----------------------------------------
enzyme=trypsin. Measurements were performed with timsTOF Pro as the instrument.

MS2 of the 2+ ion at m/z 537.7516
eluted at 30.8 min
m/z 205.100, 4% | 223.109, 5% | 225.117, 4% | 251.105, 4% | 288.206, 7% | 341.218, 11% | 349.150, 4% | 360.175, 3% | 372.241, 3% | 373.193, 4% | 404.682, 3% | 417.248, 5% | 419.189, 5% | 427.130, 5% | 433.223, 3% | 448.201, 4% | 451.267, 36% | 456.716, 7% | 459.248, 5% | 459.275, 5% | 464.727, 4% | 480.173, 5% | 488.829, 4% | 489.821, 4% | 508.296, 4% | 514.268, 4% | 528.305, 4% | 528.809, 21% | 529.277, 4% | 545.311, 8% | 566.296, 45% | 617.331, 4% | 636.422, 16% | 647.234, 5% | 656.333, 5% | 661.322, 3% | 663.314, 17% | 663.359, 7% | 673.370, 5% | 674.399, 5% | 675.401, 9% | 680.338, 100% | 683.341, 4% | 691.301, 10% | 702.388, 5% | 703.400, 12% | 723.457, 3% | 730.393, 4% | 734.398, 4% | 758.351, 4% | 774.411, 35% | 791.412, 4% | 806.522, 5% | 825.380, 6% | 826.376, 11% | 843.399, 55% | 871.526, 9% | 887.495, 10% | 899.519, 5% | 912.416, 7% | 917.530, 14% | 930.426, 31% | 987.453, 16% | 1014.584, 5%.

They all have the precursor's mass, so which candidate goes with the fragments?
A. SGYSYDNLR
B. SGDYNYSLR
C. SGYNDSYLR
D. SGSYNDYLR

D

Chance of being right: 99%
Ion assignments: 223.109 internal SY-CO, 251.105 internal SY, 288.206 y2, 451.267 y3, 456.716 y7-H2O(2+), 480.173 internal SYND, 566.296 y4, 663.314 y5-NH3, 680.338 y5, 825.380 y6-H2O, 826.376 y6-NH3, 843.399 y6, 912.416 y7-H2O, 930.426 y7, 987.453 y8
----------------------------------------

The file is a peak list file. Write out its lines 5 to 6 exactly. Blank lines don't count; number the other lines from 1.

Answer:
They all have the precursor's mass, so which candidate goes with the fragments?
A. SGYSYDNLR